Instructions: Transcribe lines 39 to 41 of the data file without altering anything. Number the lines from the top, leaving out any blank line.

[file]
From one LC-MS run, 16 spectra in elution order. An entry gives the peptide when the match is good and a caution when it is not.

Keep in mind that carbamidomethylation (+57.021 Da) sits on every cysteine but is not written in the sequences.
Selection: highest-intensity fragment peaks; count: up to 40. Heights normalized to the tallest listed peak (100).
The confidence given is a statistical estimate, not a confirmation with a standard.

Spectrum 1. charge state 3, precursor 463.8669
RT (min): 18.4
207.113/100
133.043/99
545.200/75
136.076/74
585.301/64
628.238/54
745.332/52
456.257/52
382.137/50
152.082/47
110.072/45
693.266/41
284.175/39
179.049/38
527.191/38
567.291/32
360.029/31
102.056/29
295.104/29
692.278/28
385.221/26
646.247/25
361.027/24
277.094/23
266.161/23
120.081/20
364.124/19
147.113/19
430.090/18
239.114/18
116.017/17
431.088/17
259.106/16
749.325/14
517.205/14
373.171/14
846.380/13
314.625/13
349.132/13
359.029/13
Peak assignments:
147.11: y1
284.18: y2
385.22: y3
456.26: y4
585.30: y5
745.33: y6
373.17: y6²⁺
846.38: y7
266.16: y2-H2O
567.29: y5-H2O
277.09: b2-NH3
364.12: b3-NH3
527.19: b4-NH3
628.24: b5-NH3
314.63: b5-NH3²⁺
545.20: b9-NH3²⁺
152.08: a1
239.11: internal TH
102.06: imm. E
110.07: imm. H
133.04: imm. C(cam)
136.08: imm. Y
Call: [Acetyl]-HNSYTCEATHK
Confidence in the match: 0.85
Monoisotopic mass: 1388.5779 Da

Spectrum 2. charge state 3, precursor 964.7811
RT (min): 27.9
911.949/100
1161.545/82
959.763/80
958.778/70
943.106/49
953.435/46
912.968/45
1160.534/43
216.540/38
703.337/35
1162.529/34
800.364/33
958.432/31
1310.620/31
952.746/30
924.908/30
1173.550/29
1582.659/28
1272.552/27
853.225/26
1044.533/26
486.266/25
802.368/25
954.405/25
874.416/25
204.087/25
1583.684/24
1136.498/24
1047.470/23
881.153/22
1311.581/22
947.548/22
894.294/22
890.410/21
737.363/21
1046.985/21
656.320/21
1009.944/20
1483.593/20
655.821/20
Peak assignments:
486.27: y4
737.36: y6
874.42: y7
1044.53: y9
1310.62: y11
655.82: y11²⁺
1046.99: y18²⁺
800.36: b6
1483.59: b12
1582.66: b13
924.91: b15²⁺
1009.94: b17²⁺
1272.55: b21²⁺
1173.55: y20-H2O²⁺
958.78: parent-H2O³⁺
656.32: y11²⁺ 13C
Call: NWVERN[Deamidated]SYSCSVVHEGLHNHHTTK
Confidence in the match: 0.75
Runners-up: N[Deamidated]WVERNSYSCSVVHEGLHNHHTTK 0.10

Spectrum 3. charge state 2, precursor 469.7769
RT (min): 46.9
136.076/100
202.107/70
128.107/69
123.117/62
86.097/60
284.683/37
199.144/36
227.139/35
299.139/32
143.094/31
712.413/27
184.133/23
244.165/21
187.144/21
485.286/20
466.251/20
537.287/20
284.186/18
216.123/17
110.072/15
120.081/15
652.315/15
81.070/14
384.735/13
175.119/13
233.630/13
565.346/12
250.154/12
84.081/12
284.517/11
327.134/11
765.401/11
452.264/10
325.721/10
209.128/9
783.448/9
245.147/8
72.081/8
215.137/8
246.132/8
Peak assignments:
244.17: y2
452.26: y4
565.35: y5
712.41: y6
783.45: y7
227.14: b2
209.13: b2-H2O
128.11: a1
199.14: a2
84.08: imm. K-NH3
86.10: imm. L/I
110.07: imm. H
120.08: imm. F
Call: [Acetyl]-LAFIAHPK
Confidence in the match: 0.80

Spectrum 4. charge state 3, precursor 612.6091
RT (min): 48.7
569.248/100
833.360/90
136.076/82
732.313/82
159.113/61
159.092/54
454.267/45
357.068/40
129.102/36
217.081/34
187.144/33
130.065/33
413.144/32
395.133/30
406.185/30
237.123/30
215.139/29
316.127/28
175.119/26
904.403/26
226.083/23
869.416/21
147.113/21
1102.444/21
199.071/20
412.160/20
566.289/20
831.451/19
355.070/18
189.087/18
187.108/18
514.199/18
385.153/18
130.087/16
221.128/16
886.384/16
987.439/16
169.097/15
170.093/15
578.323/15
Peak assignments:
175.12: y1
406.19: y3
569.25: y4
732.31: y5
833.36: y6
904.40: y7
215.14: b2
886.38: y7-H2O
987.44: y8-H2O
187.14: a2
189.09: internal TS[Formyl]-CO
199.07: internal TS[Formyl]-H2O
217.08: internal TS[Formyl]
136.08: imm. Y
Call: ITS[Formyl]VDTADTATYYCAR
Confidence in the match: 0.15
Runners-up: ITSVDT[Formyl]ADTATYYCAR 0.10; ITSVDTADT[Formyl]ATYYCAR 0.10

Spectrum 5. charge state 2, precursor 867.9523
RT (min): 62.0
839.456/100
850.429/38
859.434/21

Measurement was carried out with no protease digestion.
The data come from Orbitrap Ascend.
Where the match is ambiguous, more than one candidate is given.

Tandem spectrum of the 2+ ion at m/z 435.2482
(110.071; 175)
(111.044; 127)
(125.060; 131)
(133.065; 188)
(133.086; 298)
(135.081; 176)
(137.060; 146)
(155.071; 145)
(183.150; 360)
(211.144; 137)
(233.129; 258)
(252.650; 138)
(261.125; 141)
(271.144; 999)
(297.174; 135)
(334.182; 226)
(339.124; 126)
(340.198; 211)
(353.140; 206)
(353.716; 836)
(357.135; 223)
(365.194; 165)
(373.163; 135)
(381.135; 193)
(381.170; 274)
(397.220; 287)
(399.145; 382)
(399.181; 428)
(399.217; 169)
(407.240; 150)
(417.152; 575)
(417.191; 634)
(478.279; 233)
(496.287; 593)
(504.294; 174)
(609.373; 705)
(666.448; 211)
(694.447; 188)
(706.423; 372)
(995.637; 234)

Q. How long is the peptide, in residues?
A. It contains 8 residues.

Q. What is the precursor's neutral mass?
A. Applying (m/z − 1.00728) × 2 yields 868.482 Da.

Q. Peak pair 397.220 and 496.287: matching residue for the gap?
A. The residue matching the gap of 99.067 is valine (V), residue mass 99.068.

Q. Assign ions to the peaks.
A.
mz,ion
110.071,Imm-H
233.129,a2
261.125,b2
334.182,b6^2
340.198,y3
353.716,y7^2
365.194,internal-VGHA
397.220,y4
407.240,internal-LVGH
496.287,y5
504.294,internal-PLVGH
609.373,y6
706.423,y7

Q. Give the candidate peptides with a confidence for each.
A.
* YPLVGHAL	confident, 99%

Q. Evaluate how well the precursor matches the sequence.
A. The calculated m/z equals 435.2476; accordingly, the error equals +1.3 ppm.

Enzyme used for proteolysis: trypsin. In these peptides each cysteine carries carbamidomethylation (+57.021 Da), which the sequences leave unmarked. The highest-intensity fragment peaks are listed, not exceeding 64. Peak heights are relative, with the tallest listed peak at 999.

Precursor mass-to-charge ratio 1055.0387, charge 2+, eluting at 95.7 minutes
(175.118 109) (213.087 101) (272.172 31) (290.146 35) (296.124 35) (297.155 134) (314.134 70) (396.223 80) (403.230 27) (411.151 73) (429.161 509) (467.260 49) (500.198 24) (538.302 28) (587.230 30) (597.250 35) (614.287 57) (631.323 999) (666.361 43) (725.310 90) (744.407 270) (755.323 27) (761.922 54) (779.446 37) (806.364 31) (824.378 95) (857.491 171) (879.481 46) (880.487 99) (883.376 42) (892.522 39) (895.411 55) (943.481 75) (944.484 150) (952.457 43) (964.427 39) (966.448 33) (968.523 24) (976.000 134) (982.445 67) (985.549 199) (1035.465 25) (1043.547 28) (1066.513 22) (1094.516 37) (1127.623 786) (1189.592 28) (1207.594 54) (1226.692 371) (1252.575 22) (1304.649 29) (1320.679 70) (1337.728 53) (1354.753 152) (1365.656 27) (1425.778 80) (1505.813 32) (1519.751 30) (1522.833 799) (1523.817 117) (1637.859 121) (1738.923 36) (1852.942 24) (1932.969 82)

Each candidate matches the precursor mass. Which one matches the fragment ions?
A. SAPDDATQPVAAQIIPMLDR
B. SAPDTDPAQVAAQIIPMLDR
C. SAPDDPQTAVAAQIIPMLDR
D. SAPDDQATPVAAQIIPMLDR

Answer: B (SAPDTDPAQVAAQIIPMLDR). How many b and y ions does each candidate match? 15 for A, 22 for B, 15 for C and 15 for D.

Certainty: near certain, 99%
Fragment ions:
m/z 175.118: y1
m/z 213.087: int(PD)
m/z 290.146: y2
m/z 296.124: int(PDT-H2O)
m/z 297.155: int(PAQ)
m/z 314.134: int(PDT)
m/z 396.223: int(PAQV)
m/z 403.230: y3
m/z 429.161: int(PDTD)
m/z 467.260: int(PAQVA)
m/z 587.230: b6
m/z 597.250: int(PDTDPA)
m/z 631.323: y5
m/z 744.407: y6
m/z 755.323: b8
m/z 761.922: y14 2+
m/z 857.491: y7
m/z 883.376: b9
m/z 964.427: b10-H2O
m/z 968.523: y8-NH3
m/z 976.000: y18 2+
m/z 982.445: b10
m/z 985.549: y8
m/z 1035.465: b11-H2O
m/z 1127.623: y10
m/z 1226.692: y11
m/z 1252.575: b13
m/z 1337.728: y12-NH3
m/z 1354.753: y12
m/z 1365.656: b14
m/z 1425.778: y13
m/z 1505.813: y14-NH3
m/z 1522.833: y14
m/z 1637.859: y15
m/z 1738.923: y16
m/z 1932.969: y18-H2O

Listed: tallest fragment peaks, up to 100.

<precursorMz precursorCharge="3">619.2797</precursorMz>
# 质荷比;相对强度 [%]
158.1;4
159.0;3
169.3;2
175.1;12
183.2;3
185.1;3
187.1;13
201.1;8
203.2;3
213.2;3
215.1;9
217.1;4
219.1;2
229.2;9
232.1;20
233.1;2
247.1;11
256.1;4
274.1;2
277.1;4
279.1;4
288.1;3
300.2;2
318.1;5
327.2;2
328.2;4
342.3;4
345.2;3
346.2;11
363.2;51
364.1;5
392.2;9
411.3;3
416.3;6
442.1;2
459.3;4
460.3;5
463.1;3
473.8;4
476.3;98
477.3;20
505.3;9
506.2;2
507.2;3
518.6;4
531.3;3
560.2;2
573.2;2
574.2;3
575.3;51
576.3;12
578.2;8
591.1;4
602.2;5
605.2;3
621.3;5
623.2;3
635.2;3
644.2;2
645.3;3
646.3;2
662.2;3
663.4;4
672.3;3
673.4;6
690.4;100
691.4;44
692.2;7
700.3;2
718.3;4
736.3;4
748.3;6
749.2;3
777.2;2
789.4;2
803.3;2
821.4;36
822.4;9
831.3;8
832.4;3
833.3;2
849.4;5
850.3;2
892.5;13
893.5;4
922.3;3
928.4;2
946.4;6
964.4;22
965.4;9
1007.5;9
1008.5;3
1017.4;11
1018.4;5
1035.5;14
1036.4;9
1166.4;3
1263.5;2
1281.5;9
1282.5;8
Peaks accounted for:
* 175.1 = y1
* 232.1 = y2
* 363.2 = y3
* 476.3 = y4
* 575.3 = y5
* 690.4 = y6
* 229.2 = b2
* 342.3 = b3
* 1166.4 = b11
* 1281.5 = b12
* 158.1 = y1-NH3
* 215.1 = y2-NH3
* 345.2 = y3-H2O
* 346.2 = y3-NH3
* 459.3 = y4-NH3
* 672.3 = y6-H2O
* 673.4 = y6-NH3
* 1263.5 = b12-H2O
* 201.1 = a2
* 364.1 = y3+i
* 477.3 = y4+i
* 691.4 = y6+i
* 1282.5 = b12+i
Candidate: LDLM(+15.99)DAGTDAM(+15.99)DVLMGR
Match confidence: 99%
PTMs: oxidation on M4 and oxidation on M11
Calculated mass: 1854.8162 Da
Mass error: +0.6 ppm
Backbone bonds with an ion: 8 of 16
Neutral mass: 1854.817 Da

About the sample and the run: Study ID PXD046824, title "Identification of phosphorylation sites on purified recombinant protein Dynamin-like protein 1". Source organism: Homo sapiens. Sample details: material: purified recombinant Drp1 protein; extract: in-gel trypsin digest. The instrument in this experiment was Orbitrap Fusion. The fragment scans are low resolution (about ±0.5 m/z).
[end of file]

259.106/16
749.325/14
517.205/14